Wednesday, March 8, 2017.
I knew I had hooked Mary Ann when, as we danced around the subject of its classy restaurant dinner, I suggested that we go to the Pontchartrain Hotel for dinner tonight. Not the Caribbean Room, but the Bayou Bar.
I was rolling the dice, not sure the Bayou Bar had a bar menu. But it was a likely prospect. Restaurateurs love the idea of turning bar tables and counter top into full-fledged dinner venues. Not only is the space used more efficiently, but the people who have dinner at the bar are likely to either leave sooner or have another round or two of drinks.
I show up first, and order a glass of wine. I should have tried the Bayou Bar’s Ramos gin fizz, but it didn’t cross my mind. I know none of the fifteen or so people in the darkish room. But it’s a Wednesday in the first week of lent, and everyone is easing back for awhile after Mardi Gras.
We get off to a good start, eating-wise. Two kinds of oysters are here. One of them has a fascinating, sharp flavor that’s hard to calculate. Citrus, I decide, is the primary source of the sharpness. The other variety of oyster is, of course, another Drago’s imitator. (Oysters a la Drago may be now the single most widespread non-sandwich dish in New Orleans.)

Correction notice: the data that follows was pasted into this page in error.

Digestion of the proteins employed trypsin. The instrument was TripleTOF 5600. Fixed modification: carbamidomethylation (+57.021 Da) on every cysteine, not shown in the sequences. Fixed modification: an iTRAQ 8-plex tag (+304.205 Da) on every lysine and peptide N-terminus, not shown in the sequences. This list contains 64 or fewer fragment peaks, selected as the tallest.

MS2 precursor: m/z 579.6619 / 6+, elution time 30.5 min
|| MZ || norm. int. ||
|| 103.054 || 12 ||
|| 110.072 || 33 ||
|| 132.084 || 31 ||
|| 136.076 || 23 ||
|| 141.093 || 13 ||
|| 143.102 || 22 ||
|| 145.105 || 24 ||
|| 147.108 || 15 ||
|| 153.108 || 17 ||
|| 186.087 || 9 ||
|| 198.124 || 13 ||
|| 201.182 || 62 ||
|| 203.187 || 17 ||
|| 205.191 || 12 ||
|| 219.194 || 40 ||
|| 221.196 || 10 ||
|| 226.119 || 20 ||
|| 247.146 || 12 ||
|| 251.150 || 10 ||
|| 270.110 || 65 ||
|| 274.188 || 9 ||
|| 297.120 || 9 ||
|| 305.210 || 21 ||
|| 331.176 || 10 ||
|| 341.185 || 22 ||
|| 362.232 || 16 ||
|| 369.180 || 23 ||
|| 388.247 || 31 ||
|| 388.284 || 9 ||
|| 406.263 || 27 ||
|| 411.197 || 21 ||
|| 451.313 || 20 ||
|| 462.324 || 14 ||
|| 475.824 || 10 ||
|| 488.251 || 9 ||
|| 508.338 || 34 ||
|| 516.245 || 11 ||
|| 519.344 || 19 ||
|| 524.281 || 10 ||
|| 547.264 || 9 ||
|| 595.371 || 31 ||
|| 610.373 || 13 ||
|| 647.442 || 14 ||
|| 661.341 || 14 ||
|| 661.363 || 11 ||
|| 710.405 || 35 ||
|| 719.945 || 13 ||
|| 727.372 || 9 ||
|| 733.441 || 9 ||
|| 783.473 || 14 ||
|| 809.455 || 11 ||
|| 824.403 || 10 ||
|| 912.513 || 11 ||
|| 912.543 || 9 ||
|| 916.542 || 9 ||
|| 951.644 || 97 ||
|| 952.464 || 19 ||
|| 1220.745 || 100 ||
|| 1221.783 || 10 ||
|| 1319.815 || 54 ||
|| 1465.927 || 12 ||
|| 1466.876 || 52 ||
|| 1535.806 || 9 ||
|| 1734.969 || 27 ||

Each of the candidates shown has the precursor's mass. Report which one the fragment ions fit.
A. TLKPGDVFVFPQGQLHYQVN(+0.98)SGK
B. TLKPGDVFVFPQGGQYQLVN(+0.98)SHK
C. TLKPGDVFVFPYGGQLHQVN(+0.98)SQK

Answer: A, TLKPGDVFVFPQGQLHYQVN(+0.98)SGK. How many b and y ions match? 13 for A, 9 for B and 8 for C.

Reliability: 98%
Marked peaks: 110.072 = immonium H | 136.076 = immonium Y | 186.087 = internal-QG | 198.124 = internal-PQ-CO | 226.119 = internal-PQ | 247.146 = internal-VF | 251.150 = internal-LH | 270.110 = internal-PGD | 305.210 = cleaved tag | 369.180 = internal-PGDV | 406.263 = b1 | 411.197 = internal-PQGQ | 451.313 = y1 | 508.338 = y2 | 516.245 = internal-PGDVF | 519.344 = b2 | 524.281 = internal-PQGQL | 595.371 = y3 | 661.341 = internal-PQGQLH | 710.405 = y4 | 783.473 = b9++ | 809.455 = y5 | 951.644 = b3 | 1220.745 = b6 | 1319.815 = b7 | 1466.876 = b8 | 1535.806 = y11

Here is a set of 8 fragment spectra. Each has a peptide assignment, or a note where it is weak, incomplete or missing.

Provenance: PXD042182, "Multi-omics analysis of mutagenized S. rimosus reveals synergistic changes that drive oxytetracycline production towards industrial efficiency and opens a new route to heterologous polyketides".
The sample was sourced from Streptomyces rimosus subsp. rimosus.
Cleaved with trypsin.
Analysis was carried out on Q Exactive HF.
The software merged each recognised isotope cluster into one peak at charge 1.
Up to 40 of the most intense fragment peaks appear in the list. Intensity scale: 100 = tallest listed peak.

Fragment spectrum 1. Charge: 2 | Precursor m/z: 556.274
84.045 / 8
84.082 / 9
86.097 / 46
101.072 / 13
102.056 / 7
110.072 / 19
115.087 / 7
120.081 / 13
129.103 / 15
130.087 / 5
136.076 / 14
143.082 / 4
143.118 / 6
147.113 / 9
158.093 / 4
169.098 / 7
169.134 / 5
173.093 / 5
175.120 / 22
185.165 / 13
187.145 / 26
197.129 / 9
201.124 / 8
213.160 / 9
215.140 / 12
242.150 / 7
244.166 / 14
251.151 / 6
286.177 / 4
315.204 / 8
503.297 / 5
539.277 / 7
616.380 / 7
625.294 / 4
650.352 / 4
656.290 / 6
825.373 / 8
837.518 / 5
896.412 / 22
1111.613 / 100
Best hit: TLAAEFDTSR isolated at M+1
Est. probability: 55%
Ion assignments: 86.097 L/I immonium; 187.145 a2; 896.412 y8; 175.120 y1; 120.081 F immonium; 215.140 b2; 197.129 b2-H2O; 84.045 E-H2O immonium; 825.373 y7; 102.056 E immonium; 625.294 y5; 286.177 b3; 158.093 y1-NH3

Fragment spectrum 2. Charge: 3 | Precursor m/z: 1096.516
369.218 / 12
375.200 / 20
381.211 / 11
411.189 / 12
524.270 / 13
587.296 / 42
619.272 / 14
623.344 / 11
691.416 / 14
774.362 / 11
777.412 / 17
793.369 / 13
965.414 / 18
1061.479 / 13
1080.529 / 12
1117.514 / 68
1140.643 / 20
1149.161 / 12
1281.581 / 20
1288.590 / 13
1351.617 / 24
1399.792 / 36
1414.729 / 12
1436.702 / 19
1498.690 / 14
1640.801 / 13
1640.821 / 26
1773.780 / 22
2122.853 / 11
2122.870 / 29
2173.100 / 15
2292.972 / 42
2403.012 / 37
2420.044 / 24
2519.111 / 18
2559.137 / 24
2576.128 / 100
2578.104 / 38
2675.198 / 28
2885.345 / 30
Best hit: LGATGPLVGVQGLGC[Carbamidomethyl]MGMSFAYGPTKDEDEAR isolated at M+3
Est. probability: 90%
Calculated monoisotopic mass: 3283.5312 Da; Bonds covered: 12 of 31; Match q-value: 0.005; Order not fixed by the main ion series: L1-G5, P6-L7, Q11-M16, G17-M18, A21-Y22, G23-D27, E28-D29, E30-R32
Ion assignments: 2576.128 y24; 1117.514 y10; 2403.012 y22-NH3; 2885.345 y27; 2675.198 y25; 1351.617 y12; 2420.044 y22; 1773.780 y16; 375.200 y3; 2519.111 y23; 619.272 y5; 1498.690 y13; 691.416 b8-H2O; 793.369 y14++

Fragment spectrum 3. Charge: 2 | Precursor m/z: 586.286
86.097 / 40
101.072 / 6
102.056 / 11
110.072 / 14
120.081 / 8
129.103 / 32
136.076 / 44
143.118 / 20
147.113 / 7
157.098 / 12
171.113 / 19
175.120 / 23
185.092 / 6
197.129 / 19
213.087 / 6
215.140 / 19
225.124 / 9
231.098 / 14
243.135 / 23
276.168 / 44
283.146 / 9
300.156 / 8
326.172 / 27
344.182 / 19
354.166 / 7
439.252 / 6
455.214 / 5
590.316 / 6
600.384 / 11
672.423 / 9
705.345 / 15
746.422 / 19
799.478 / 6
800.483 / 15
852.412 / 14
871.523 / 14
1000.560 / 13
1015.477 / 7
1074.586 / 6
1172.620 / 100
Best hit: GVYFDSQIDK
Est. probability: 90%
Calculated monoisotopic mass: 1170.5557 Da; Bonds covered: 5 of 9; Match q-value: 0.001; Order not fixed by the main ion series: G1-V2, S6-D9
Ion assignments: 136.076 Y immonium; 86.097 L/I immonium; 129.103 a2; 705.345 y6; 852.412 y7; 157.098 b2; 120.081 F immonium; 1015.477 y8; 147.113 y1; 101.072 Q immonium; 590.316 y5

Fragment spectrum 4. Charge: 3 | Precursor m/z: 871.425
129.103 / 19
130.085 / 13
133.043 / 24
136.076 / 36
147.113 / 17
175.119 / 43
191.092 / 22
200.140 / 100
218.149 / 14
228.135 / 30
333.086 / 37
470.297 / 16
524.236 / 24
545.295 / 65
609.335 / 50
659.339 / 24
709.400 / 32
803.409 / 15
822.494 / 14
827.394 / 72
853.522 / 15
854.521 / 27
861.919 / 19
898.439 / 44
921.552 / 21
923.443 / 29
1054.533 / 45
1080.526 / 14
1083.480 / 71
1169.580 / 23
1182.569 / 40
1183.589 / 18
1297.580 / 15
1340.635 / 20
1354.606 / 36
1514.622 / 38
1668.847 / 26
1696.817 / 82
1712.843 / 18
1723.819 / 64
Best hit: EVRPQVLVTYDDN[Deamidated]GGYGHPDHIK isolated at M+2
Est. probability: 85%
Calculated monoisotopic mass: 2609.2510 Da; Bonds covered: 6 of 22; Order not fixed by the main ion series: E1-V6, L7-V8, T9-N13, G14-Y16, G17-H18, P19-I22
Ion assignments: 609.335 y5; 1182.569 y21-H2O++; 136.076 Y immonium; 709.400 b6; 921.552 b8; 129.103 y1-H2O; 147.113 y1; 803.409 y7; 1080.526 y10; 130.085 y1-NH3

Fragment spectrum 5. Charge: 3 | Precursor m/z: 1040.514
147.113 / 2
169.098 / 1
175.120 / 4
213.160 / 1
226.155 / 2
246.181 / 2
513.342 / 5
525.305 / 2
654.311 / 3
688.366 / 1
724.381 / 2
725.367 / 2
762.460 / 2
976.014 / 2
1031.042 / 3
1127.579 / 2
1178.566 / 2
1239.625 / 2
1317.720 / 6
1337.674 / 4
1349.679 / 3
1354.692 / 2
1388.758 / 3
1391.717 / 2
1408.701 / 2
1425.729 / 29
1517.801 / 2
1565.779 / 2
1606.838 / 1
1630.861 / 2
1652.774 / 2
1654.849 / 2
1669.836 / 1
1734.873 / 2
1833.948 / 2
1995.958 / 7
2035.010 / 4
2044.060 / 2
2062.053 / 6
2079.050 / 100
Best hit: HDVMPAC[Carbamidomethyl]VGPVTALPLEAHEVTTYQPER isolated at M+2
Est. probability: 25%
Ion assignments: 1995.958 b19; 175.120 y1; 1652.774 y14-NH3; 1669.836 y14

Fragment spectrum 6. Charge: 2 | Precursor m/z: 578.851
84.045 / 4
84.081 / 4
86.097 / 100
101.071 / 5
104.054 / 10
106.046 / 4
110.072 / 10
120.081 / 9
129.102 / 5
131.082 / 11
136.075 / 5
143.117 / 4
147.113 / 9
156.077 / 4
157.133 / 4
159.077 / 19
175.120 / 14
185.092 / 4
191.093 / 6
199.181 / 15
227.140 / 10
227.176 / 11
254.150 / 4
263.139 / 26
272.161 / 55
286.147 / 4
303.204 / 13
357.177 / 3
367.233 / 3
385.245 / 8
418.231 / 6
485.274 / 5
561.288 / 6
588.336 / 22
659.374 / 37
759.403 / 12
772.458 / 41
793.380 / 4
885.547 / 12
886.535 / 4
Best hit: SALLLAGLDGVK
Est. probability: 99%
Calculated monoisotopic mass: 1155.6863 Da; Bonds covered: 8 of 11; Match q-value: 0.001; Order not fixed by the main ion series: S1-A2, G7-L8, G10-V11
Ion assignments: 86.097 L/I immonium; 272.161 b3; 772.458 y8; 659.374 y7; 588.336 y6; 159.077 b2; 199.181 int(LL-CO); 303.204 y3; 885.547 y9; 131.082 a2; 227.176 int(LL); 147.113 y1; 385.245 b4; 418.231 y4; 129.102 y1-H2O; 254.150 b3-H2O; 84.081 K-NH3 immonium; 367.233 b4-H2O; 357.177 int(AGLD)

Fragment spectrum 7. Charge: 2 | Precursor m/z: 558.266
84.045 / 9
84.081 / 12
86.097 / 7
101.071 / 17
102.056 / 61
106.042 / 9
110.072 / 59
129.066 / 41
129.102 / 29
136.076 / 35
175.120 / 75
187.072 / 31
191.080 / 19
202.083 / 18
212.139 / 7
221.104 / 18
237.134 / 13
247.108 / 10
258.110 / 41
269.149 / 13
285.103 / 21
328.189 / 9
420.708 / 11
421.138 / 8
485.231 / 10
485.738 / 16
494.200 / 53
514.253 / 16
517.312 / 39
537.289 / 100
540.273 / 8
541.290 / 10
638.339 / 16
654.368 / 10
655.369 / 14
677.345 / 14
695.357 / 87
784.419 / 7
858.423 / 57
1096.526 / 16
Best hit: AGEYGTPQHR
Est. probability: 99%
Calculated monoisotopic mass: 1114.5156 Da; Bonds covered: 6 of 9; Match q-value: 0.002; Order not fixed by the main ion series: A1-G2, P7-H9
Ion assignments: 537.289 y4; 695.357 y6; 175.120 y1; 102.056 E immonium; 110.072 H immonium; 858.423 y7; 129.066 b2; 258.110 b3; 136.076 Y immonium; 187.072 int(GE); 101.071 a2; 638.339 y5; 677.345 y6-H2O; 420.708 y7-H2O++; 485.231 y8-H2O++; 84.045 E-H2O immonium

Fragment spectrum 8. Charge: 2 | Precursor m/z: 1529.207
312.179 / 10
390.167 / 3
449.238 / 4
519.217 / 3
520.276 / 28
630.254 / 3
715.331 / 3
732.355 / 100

A batch of pommes frites come to the table. Nothing special there. Mary Ann asks for a trio of chicken sliders. I say that sliders should be little hamburgers with mustard and onions, but the current thought on rules of taste is that they should all be forgotten. But MA doesn’t care much for the chicken sliders either.
The big nights at the Bayou Bar are on the weekends, when Philip Melancon pulls up to the piano and begins his long-running act of singing and making up funny lines. He did this in this very room for many years before the old Pontchartrain shut down, and he is back again on a regular schedule. Very entertaining. Wish he were here tonight. Melancon has a special power that makes it impossible for me to sing with him at the piano. He favors unusual keys. Or maybe he’s just too good for a hack like me to interrupt him.
The Pontchartrain was always famous for its blueberry muffins. They have brought them back as a bread pudding. What a great idea! I can’t remember ever having had such a thing.
The only disappointment is that the check ran over $100 for the two of us, with no live music. (And really terrible recorded tunes music.) But only a rube would go to the Pontchartrain, in the old days or now, and expect a bargain.